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defer1

[dih-fur] /dɪˈfɜr/
verb (used with object), deferred, deferring.
1.
to put off (action, consideration, etc.) to a future time:
The decision has been deferred by the board until next week.
2.
to exempt temporarily from induction into military service.
verb (used without object), deferred, deferring.
3.
to put off action; delay.
Origin
1325-1375
1325-75; Middle English deferren, variant of differren to differ
Related forms
deferrer, noun
Synonyms
1. Defer, delay, postpone imply keeping something from occurring until a future time. To defer is to decide to do something later on: to defer making a payment. To delay is sometimes equivalent to defer, but usually it is to act in a dilatory manner and thus lay something aside: to delay one's departure. To postpone a thing is to put it off to (usually) some particular time in the future, with the intention of beginning or resuming it then: to postpone an election. 3. procrastinate.

defer2

[dih-fur] /dɪˈfɜr/
verb (used without object), deferred, deferring.
1.
to yield respectfully in judgment or opinion (usually followed by to):
We all defer to him in these matters.
verb (used with object), deferred, deferring.
2.
to submit for decision; refer:
We defer questions of this kind to the president.
Origin
1400-50; late Middle English deferren < Latin dēferre to carry from or down, report, accuse, equivalent to dē- de- + ferre to bear1
Synonyms
1. accede, submit, acquiesce, capitulate.
Dictionary.com Unabridged
Based on the Random House Dictionary, © Random House, Inc. 2014.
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Examples from the web for defers
  • In his estimate of works involving special knowledge, the individual wisely defers to the authority of experts.
  • Thus tuition discounting is, at best, a holding strategy that temporarily defers the day of reckoning.
  • He defers to the experts in the field, as he should.
  • But that's also a convenient argument for him, since it defers responsibility from his office.
  • Ponder, who normally is reserved and defers attention to his teammates, said he was blown away by the attention.
  • Most co-pilots give the choice of meal to the captain, and the captain often defers back to the co-pilot.
  • Because this final rule defers a reporting deadline, it requires little preparation or behavior adjustment.
  • Federal law generally defers to state law on matters relating to property.
  • If the court defers the fees and costs, you are responsible to pay them according to the schedule set up by the court.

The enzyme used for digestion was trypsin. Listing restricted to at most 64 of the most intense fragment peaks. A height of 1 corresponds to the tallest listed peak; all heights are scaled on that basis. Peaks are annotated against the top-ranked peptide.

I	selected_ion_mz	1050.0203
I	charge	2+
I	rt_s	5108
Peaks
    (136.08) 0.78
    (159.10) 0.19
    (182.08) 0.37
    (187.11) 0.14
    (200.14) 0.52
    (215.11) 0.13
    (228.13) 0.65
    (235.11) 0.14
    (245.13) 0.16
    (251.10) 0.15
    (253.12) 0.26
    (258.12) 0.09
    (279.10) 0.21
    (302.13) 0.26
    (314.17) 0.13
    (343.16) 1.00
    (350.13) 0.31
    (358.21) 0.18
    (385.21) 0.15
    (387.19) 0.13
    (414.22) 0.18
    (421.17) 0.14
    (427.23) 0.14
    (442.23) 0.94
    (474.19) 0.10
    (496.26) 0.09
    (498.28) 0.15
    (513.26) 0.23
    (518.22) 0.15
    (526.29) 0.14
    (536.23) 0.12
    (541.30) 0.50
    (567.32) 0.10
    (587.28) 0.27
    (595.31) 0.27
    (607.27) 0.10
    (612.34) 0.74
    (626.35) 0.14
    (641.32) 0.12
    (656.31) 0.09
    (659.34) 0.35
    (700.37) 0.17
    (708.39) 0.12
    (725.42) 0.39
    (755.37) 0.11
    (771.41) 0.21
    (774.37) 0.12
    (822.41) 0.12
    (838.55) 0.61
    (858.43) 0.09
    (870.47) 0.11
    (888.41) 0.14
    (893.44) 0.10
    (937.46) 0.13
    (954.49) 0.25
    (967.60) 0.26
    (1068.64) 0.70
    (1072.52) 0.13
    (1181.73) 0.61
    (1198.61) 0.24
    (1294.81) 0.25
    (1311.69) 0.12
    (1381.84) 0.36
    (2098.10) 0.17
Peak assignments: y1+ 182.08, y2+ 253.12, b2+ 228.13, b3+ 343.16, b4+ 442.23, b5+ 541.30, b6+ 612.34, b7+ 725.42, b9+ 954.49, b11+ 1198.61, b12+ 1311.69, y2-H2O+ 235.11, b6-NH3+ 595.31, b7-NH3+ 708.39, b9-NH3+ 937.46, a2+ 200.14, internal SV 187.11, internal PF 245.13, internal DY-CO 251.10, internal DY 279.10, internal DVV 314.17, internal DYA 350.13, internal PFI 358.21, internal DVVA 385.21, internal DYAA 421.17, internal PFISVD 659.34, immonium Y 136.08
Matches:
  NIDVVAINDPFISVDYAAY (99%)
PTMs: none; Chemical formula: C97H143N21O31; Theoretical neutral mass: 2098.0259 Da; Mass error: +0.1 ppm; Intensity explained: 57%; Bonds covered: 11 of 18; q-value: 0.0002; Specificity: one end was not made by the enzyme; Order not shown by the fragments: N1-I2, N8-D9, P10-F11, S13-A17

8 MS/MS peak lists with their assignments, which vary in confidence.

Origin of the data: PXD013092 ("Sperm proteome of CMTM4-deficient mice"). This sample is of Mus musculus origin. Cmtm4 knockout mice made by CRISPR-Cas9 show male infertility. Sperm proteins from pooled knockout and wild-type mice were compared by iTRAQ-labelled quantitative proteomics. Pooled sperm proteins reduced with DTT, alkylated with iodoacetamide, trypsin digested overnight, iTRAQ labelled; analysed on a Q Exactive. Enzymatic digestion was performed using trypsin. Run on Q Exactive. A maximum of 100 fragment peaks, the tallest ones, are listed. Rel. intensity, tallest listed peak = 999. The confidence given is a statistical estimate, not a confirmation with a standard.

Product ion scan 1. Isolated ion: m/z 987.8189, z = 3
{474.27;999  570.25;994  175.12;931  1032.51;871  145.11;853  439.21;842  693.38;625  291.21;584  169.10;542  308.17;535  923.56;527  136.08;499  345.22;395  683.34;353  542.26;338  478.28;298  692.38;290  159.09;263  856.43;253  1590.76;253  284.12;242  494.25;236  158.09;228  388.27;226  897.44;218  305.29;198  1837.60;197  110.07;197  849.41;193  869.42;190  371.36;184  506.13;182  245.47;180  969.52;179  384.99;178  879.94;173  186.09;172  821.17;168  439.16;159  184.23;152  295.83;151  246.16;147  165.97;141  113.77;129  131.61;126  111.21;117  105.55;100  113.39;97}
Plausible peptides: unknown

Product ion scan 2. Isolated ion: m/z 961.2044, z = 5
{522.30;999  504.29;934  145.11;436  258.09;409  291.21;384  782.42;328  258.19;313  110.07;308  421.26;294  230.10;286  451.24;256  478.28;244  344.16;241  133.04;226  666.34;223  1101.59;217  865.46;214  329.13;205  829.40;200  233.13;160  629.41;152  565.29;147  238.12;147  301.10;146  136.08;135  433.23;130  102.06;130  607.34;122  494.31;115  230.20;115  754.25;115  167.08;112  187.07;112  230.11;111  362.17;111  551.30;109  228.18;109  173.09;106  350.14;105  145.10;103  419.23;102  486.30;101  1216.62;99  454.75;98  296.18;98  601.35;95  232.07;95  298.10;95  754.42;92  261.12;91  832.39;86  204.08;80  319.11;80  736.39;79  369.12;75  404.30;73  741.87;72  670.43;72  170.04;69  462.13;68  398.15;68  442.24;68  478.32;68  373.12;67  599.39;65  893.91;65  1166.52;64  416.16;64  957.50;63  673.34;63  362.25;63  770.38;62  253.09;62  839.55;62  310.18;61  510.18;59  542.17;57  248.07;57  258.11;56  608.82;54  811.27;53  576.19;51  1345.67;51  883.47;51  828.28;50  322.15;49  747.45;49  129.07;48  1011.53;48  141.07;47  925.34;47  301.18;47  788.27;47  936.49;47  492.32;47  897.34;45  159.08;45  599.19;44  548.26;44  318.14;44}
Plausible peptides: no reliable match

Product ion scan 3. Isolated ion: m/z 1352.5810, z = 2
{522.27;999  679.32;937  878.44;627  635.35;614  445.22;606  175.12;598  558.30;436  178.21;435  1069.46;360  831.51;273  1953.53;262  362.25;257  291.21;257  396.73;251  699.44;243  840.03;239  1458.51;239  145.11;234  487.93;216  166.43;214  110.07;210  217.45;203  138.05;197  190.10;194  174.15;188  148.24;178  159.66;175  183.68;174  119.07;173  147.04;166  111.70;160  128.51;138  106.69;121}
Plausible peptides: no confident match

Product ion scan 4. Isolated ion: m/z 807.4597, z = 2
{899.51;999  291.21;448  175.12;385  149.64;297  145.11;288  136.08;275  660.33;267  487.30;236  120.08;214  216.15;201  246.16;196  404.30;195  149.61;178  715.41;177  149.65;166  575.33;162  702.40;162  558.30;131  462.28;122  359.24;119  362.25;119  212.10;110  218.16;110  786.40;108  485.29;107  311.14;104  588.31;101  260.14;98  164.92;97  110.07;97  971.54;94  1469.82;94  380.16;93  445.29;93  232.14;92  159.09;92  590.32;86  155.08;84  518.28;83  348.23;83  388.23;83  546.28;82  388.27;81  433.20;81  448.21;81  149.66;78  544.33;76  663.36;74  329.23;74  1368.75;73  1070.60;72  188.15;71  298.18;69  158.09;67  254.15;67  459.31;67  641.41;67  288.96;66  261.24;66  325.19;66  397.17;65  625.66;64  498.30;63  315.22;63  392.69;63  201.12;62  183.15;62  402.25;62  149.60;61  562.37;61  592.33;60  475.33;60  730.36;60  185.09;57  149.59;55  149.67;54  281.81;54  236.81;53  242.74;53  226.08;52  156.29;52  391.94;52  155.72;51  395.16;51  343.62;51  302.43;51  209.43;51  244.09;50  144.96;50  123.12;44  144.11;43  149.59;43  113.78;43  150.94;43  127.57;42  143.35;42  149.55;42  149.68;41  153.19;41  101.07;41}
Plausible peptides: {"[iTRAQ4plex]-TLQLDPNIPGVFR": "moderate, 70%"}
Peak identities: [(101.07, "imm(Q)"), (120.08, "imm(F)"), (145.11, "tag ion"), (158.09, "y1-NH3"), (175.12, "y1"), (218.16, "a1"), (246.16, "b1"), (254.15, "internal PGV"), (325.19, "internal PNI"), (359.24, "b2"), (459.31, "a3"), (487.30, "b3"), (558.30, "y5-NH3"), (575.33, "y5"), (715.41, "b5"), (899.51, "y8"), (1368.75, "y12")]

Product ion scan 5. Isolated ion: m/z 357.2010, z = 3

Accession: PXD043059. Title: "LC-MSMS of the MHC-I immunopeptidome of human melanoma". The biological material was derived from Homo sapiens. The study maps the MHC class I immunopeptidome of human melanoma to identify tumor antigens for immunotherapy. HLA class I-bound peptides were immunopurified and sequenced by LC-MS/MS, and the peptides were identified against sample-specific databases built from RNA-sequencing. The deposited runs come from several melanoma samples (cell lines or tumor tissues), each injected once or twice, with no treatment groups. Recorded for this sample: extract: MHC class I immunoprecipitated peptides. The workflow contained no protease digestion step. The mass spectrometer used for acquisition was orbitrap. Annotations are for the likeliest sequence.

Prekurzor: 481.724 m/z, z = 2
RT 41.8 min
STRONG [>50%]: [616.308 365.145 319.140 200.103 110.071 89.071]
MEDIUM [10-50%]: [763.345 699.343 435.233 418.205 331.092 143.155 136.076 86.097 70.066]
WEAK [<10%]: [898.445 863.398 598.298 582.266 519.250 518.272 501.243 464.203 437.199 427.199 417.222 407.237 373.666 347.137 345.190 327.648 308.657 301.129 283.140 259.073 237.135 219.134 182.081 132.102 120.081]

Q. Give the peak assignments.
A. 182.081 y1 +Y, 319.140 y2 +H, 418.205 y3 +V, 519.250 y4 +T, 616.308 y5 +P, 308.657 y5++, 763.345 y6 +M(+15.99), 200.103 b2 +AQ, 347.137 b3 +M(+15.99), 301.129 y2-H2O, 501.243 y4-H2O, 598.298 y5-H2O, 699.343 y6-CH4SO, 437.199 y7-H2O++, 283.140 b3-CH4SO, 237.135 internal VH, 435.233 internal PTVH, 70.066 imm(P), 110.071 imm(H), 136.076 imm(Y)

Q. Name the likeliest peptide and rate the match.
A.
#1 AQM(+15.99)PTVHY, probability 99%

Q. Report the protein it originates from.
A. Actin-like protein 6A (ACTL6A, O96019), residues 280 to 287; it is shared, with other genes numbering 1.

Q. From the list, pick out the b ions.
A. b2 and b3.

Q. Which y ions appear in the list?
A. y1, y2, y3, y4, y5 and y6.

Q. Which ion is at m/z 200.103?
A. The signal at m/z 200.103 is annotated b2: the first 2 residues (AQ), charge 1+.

• The trial court apparently did not believe this contention, and this court defers to the trial court on questions of credibility.
British Dictionary definitions for defers

defer1

/dɪˈfɜː/
verb -fers, -ferring, -ferred
1.
(transitive) to delay or cause to be delayed until a future time; postpone
Derived Forms
deferrable, deferable, adjective
deferrer, noun
Word Origin
C14: from Old French differer to be different, postpone; see differ

defer2

/dɪˈfɜː/
verb -fers, -ferring, -ferred
1.
(intransitive) foll by to. to yield (to) or comply (with) the wishes or judgments of another: I defer to your superior knowledge
Word Origin
C15: from Latin dēferre, literally: to bear down, from de- + ferre to bear
Collins English Dictionary - Complete & Unabridged 2012 Digital Edition
© William Collins Sons & Co. Ltd. 1979, 1986 © HarperCollins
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Word Origin and History for defers

defer

v.

"to delay," late 14c., differren, deferren, from Old French differer (14c.), from Latin differre "carry apart, scatter, disperse;" also "be different, differ;" also "defer, put off, postpone," (see differ). Etymologically identical with differ; the spelling and pronunciation differentiated from 15c., perhaps partly by association of this word with delay.

"yield," mid-15c., from Middle French déférer (14c.) "to yield, comply," from Latin deferre "carry away, transfer, grant," from de- "down, away" (see de-) + ferre "carry" (see infer). Main modern sense is from meaning "refer (a matter) to someone," which also was in Latin.

Online Etymology Dictionary, © 2010 Douglas Harper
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